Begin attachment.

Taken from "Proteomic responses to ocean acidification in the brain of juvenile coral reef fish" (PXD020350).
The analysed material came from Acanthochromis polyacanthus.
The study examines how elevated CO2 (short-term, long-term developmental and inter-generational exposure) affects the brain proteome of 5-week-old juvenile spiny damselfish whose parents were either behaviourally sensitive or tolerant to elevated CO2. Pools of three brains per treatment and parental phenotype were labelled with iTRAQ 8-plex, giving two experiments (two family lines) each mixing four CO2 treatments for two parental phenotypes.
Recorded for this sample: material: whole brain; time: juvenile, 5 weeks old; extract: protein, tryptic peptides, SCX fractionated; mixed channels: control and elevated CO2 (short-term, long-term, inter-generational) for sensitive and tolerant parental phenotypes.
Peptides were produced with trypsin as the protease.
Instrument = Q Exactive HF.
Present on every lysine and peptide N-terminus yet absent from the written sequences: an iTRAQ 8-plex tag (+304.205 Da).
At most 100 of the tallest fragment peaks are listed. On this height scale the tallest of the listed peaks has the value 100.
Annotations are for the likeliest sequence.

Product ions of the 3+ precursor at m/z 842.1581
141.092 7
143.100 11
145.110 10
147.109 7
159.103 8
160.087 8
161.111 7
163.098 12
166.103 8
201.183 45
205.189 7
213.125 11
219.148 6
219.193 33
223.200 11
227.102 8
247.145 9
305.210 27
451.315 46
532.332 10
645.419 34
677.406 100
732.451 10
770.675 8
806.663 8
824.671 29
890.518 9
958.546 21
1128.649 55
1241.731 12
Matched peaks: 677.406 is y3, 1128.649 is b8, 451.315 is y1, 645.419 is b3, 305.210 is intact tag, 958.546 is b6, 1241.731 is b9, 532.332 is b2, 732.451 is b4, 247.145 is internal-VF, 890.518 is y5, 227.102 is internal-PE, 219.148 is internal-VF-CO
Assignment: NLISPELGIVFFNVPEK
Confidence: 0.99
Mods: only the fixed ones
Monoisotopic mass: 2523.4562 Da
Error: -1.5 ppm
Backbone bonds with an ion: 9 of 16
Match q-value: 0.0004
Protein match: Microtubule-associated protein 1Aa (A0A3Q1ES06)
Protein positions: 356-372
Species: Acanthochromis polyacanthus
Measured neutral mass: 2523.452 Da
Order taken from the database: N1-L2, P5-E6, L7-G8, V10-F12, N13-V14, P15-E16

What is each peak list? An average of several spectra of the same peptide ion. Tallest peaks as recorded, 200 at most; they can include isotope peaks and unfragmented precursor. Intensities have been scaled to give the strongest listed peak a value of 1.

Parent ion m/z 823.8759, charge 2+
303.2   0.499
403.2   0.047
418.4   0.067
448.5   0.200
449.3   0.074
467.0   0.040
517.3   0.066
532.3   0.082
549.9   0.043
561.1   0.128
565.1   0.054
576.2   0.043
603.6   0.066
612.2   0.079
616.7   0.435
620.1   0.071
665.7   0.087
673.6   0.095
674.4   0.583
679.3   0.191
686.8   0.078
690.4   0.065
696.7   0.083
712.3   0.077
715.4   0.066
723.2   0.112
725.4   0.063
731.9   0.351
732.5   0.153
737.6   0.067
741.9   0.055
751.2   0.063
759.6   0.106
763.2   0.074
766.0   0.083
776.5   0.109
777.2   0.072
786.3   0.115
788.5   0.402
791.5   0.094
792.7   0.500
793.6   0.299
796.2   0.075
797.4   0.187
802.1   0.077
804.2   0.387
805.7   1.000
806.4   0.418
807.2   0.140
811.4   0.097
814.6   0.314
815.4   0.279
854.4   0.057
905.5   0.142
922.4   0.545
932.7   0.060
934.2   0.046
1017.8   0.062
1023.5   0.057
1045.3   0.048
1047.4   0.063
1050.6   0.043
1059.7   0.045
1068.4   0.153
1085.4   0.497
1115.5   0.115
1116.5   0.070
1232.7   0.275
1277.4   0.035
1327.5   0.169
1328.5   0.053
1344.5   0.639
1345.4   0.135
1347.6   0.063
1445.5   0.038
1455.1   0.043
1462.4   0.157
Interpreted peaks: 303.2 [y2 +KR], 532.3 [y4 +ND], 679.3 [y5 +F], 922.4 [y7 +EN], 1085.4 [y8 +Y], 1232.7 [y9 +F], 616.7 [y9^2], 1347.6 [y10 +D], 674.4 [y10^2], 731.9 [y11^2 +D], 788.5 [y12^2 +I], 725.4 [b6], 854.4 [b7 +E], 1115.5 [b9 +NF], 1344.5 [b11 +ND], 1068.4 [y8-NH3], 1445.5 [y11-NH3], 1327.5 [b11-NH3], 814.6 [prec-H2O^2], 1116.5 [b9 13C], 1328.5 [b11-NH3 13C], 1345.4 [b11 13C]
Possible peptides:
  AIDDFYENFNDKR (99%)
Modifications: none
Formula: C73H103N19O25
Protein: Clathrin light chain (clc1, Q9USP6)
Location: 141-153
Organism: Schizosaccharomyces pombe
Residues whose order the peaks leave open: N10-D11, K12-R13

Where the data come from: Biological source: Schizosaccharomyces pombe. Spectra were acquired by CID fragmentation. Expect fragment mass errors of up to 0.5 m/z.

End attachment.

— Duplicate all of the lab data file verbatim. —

Taken from "Proteomic responses to ocean acidification in the brain of juvenile coral reef fish" (PXD020350).
The analysed material came from Acanthochromis polyacanthus.
The study examines how elevated CO2 (short-term, long-term developmental and inter-generational exposure) affects the brain proteome of 5-week-old juvenile spiny damselfish whose parents were either behaviourally sensitive or tolerant to elevated CO2. Pools of three brains per treatment and parental phenotype were labelled with iTRAQ 8-plex, giving two experiments (two family lines) each mixing four CO2 treatments for two parental phenotypes.
Recorded for this sample: material: whole brain; time: juvenile, 5 weeks old; extract: protein, tryptic peptides, SCX fractionated; mixed channels: control and elevated CO2 (short-term, long-term, inter-generational) for sensitive and tolerant parental phenotypes.
Peptides were produced with trypsin as the protease.
Instrument = Q Exactive HF.
Present on every lysine and peptide N-terminus yet absent from the written sequences: an iTRAQ 8-plex tag (+304.205 Da).
At most 100 of the tallest fragment peaks are listed. On this height scale the tallest of the listed peaks has the value 100.
Annotations are for the likeliest sequence.

Product ions of the 3+ precursor at m/z 842.1581
141.092 7
143.100 11
145.110 10
147.109 7
159.103 8
160.087 8
161.111 7
163.098 12
166.103 8
201.183 45
205.189 7
213.125 11
219.148 6
219.193 33
223.200 11
227.102 8
247.145 9
305.210 27
451.315 46
532.332 10
645.419 34
677.406 100
732.451 10
770.675 8
806.663 8
824.671 29
890.518 9
958.546 21
1128.649 55
1241.731 12
Matched peaks: 677.406 is y3, 1128.649 is b8, 451.315 is y1, 645.419 is b3, 305.210 is intact tag, 958.546 is b6, 1241.731 is b9, 532.332 is b2, 732.451 is b4, 247.145 is internal-VF, 890.518 is y5, 227.102 is internal-PE, 219.148 is internal-VF-CO
Assignment: NLISPELGIVFFNVPEK
Confidence: 0.99
Mods: only the fixed ones
Monoisotopic mass: 2523.4562 Da
Error: -1.5 ppm
Backbone bonds with an ion: 9 of 16
Match q-value: 0.0004
Protein match: Microtubule-associated protein 1Aa (A0A3Q1ES06)
Protein positions: 356-372
Species: Acanthochromis polyacanthus
Measured neutral mass: 2523.452 Da
Order taken from the database: N1-L2, P5-E6, L7-G8, V10-F12, N13-V14, P15-E16

What is each peak list? An average of several spectra of the same peptide ion. Tallest peaks as recorded, 200 at most; they can include isotope peaks and unfragmented precursor. Intensities have been scaled to give the strongest listed peak a value of 1.

Parent ion m/z 823.8759, charge 2+
303.2   0.499
403.2   0.047
418.4   0.067
448.5   0.200
449.3   0.074
467.0   0.040
517.3   0.066
532.3   0.082
549.9   0.043
561.1   0.128
565.1   0.054
576.2   0.043
603.6   0.066
612.2   0.079
616.7   0.435
620.1   0.071
665.7   0.087
673.6   0.095
674.4   0.583
679.3   0.191
686.8   0.078
690.4   0.065
696.7   0.083
712.3   0.077
715.4   0.066
723.2   0.112
725.4   0.063
731.9   0.351
732.5   0.153
737.6   0.067
741.9   0.055
751.2   0.063
759.6   0.106
763.2   0.074
766.0   0.083
776.5   0.109
777.2   0.072
786.3   0.115
788.5   0.402
791.5   0.094
792.7   0.500
793.6   0.299
796.2   0.075
797.4   0.187
802.1   0.077
804.2   0.387
805.7   1.000
806.4   0.418
807.2   0.140
811.4   0.097
814.6   0.314
815.4   0.279
854.4   0.057
905.5   0.142
922.4   0.545
932.7   0.060
934.2   0.046
1017.8   0.062
1023.5   0.057
1045.3   0.048
1047.4   0.063
1050.6   0.043
1059.7   0.045
1068.4   0.153
1085.4   0.497
1115.5   0.115
1116.5   0.070
1232.7   0.275
1277.4   0.035
1327.5   0.169
1328.5   0.053
1344.5   0.639
1345.4   0.135
1347.6   0.063
1445.5   0.038
1455.1   0.043
1462.4   0.157
Interpreted peaks: 303.2 [y2 +KR], 532.3 [y4 +ND], 679.3 [y5 +F], 922.4 [y7 +EN], 1085.4 [y8 +Y], 1232.7 [y9 +F], 616.7 [y9^2], 1347.6 [y10 +D], 674.4 [y10^2], 731.9 [y11^2 +D], 788.5 [y12^2 +I], 725.4 [b6], 854.4 [b7 +E], 1115.5 [b9 +NF], 1344.5 [b11 +ND], 1068.4 [y8-NH3], 1445.5 [y11-NH3], 1327.5 [b11-NH3], 814.6 [prec-H2O^2], 1116.5 [b9 13C], 1328.5 [b11-NH3 13C], 1345.4 [b11 13C]
Possible peptides:
  AIDDFYENFNDKR (99%)
Modifications: none
Formula: C73H103N19O25
Protein: Clathrin light chain (clc1, Q9USP6)
Location: 141-153
Organism: Schizosaccharomyces pombe
Residues whose order the peaks leave open: N10-D11, K12-R13

Where the data come from: Biological source: Schizosaccharomyces pombe. Spectra were acquired by CID fragmentation. Expect fragment mass errors of up to 0.5 m/z.